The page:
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The Irony Of Preventing Security Failures

It used to be that we were judged by not suffering security incidents. But today everyone gets hit, so we are now judged by how we deal with a breach. But what if nothing happens because we stopped it? That may be the most dangerous option in the long term.
It used to be that we were judged by not suffering security incidents. But today everyone gets hit, so we are now judged by how we deal with a breach. But what if nothing happens because we stopped it? That may be the most dangerous option in the long term.Last month, we all experienced the Conficker worm hype. While the worm was real, it was misrepresented, with a lot of fear placed on the April 1 date, which turned out to be nothing. The Conficker worm is still a threat, however, but nothing happened and the world at large has dismissed it.

The obvious risk is that the security industry will be accused of crying wolf and not believed next time when something serious happens. The less obvious risk is that this will happen again a few years from now when people have long forgotten.

But what if April 1 was a real doomsday, and nothing happened because we were successful in stopping the worm?

I once heard the story about Howard Schmidt being hired by Fortune 500 companies to help them prepare for Y2K. Y2K came and went without incident. The boards then called him in and demanded an explanation about why they had spent so much money and then nothing happened. The answer lies within the question. What Schmidt could have done better was to manage their expectations.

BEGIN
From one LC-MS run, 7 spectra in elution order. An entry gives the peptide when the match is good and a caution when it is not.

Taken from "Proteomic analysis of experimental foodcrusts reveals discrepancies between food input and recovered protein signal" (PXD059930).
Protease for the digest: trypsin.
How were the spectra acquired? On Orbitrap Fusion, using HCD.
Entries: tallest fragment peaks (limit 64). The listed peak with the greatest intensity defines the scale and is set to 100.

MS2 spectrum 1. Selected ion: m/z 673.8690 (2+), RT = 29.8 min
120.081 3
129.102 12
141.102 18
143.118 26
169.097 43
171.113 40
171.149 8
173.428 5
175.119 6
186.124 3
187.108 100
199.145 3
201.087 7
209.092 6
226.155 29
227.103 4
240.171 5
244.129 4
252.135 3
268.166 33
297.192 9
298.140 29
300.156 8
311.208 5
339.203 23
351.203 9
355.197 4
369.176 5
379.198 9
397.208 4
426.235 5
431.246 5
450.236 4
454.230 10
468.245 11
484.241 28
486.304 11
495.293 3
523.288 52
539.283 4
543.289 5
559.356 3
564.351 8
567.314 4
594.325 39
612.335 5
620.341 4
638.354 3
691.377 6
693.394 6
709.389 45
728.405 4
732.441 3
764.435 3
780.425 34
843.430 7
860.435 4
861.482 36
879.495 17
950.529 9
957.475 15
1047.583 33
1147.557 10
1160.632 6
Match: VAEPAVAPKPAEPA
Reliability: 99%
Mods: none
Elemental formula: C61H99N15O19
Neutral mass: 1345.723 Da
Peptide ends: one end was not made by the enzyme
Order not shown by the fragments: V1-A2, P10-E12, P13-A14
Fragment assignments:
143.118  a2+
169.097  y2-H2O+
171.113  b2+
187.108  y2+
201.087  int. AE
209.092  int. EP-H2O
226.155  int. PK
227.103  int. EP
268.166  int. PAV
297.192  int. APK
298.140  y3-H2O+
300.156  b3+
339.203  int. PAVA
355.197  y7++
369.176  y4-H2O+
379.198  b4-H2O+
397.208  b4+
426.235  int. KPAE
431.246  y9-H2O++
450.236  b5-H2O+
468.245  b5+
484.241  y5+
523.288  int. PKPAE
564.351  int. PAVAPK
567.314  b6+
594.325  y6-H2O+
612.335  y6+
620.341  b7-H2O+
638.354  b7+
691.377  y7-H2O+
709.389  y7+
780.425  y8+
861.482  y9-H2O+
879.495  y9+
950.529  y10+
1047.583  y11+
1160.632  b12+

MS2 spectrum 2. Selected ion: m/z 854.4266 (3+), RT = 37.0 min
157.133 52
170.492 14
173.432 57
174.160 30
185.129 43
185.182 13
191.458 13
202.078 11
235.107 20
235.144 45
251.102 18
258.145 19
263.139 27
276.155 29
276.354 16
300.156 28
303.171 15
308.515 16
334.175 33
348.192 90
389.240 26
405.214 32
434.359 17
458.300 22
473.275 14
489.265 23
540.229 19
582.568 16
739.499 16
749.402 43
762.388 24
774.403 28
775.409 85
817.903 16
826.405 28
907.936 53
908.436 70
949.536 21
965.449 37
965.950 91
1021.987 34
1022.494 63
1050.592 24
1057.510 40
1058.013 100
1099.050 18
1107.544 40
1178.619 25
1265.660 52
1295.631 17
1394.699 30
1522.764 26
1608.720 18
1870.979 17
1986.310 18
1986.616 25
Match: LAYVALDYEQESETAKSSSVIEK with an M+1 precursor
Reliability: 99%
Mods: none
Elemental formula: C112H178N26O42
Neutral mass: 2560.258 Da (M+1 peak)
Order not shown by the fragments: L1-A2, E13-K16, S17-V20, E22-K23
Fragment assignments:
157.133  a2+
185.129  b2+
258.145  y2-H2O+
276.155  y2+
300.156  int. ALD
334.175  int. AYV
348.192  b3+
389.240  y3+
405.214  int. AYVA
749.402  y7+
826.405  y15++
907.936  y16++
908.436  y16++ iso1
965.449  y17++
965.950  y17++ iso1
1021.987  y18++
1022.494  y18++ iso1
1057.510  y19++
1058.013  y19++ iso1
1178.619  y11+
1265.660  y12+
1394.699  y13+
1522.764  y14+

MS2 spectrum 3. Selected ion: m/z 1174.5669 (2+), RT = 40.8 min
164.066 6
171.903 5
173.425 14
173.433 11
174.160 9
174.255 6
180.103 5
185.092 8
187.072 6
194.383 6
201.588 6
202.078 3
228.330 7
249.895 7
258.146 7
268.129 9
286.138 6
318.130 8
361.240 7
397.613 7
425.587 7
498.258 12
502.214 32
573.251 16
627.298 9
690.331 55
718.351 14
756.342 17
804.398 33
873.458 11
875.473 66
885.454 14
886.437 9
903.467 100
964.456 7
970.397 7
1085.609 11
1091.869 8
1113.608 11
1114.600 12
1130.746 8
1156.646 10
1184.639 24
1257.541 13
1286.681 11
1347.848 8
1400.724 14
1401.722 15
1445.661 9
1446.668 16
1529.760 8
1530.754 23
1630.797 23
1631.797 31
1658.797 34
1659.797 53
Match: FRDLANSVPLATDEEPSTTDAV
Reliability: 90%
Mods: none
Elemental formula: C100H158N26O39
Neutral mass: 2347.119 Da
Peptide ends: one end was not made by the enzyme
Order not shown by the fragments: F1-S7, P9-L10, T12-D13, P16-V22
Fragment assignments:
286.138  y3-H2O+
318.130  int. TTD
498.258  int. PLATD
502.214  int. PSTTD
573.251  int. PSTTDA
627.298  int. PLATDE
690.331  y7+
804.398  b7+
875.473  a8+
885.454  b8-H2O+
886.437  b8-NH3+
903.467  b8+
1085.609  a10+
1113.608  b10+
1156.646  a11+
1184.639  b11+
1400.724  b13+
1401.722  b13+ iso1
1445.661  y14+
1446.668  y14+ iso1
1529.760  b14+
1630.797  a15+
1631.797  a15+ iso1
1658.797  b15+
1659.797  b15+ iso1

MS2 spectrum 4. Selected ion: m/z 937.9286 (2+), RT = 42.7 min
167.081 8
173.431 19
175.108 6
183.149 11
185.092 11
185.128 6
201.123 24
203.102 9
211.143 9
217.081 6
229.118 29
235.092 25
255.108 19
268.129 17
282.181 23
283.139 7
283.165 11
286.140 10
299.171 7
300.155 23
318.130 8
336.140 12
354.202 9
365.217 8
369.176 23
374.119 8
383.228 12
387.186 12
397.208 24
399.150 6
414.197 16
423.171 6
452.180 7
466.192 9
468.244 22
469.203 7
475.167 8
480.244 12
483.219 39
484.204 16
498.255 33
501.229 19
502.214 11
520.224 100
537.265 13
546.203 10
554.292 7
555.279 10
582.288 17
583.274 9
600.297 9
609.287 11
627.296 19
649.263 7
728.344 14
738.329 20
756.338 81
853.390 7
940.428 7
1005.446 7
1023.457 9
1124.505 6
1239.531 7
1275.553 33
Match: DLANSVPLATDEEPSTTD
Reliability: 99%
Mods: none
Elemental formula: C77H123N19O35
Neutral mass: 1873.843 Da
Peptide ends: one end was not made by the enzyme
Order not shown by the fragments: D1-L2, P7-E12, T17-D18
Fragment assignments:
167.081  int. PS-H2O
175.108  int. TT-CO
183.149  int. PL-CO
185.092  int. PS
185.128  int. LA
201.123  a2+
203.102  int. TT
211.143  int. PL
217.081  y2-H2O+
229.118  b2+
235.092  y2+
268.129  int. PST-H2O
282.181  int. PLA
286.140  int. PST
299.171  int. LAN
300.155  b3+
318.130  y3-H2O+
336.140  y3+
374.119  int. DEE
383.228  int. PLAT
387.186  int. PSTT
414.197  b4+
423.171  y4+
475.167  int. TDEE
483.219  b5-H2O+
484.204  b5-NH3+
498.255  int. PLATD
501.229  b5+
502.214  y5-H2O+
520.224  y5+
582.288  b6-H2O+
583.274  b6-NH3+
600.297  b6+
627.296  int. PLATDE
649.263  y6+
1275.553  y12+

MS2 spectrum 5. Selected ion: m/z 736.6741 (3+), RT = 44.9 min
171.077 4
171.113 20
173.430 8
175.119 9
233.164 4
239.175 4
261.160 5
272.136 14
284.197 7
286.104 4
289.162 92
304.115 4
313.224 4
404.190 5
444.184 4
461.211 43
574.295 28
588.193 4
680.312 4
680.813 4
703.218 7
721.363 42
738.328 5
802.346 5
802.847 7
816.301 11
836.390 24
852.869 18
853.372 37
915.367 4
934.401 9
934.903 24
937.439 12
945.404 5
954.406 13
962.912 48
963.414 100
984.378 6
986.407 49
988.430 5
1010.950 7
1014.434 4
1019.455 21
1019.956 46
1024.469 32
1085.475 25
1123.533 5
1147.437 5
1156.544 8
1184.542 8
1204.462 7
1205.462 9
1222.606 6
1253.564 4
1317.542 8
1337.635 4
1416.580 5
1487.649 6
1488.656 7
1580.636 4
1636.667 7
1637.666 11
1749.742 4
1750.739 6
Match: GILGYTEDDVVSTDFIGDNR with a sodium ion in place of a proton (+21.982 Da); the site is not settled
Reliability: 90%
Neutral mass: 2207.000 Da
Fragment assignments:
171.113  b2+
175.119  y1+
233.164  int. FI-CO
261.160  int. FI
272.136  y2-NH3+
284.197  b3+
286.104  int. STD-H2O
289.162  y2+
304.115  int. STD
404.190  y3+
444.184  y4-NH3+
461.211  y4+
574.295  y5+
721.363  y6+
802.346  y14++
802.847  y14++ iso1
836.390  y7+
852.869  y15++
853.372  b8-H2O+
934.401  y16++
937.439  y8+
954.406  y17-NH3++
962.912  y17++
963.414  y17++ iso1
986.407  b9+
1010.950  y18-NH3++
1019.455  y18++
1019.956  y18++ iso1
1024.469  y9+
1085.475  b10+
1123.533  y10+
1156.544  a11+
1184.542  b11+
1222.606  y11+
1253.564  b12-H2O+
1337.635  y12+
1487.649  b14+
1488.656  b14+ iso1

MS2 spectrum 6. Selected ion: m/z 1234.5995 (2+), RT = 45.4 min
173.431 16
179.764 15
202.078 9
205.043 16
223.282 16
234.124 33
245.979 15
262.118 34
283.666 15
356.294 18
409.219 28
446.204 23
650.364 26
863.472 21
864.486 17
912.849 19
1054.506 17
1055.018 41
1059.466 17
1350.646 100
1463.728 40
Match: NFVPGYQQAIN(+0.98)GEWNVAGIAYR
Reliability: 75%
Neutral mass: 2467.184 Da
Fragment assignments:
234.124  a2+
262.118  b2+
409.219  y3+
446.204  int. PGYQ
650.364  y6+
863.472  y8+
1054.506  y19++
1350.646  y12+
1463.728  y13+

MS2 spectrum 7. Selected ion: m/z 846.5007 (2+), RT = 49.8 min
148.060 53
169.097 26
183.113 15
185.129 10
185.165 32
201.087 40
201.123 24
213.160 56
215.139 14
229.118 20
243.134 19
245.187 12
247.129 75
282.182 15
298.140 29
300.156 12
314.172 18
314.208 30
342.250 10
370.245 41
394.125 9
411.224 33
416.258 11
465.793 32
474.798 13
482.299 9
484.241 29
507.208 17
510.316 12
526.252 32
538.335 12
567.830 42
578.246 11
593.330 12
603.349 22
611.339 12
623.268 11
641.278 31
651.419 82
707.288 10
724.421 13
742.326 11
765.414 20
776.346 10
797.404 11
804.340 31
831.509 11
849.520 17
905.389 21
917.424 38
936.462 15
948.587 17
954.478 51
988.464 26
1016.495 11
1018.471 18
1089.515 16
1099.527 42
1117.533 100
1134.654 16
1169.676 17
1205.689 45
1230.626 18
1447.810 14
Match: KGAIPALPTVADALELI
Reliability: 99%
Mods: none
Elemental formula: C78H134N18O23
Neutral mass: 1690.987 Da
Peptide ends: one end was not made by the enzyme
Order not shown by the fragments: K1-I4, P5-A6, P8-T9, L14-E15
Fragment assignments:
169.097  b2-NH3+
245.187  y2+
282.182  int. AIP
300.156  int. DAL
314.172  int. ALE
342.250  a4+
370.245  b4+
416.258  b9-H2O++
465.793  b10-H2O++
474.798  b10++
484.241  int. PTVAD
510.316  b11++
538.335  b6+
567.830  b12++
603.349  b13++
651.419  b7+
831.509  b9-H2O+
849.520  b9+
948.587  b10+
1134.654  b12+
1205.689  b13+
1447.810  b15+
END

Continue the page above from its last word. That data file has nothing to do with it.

When we as security professionals stop a threat, how can we prove it was real in the first place to justify our work? One example from my own personal history is Blackworm. It was widespread and dangerous. We worked hard to coordinate incident response globally -- in my opinion the most impressive global coordination up to that point. D-Day came and went, and while many were hit, the world did not come to an end. To this day, I am still called on about Blackworm not existing, and we are accused of inventing the whole thing. Luckily, CAIDA researched the worm, and I have that research handy.

A similar issue faces CISOs when they ask for a budget to handle a threat. Picture the following scenario: You showed losses of $100,000 in dealing with virus outbreaks, and you justified purchasing new antivirus software for your company, noting that the infection costs would be significantly reduced if not eliminated.

Then your organization suffers no further virus outbreaks, but now you can't justify to the board purchasing a new license or continuing the update service because there is no longer a loss caused by outbreaks. Treating security as a part of the business and justifying financially what the department does is a good idea, but the concept of a return on investment in security doesn't always fit perfectly.

There is no easy solution. The two factors are risk analysis, which is often limited by historical data, and human psychology (seeing is believing).

Gathering measurements of the successes and advancements of the corporate security program is important both for justifying costs and preventing disappearing funds.

Keeping management in the loop by presenting success stories and the challenges ahead, as well as a broader picture of what others face, is important. Limiting the surprise factor on spending, and showing management that you are business-oriented and working toward the same business ends, will make you more trustworthy and help you make your case for security.

You won't become obsolete by taking care of problems because there will always be new security threats. What we need to do better is show the business that we are a part of the solution, and that we are fiscally responsible, rather than financial burdens.

Follow Gadi Evron on Twitter: http://twitter.com/gadievron

Gadi Evron is an independent security strategist based in Israel. Special to Dark Reading.